Finally, make sure that the exit is a smooth one practically and legally. Particularly if the exit is a less than friendly one, remind the employee of confidentiality issues.

"Remind them, pleasantly, that if they or their family were a client of this firm, they would not want anyone talking about their case. Have them sign a confidentiality statement. And be sure to get the keys," says Jones.

Using the Information

Obviously, if all you do is file away the information from an exit interview, the exercise has been futile. A standard management practice should be to review exit interviews on a regular basis.

As for personality problems, the specific complaints should be a part of the "offending party’s" regular employee review.

"If it’s something that management needs to deal with together, we will bring it up at the shareholder’s monthly meeting," says Hamilton. "But if we know that we are in imminent danger of losing any more people, we deal with it immediately."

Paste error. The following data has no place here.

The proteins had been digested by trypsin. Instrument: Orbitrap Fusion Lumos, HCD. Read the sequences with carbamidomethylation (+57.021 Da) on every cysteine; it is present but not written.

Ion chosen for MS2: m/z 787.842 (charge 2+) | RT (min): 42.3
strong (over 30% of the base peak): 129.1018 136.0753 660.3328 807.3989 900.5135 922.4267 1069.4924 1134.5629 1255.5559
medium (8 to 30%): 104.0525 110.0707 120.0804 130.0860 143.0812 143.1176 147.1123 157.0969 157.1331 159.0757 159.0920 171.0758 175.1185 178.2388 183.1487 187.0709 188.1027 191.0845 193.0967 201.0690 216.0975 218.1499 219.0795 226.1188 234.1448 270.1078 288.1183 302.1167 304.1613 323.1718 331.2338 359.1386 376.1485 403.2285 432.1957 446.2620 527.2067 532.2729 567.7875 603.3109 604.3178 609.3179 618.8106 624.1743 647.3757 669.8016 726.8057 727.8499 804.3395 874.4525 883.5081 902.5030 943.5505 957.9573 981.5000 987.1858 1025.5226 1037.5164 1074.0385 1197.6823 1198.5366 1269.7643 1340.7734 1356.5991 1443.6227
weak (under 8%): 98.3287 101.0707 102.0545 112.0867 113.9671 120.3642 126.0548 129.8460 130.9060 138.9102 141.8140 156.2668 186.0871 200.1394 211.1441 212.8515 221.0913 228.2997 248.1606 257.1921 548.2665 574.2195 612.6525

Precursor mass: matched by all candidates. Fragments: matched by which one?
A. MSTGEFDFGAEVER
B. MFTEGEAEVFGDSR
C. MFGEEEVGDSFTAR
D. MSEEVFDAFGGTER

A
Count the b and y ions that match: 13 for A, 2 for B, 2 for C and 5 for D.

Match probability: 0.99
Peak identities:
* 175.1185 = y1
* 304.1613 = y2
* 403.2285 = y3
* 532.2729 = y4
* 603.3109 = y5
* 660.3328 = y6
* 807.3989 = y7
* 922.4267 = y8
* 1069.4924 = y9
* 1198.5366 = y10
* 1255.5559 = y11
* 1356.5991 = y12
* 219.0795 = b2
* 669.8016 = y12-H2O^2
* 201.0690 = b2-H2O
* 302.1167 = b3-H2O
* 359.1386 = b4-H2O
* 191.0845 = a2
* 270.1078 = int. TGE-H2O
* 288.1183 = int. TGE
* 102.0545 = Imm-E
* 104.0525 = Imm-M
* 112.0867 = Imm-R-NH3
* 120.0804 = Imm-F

Though the process may seem more formal than small firms are willing to consider, exit interviews can quickly become as seamless and essential a part of management as computer maintenance, the experts say. There’s no reason to fear or avoid them—view them as you would any other source of information. And use that information to hold on to good people.

If properly done, the exit interview can serve as a mirror.

"A lot of firms would rather stay in survival mode," says Jones. "But the ones that build success stories are those that have the courage and patience to take that hard look at themselves and think about change."

© 2001 Lawyers Weekly Inc., All Rights Reserved.

Member Benefits DBA Governance Committees Public Interest The Docket Metro Volunteer Lawyers DBA Young Lawyers Division Legal Resource Directory DBA Staff The Docket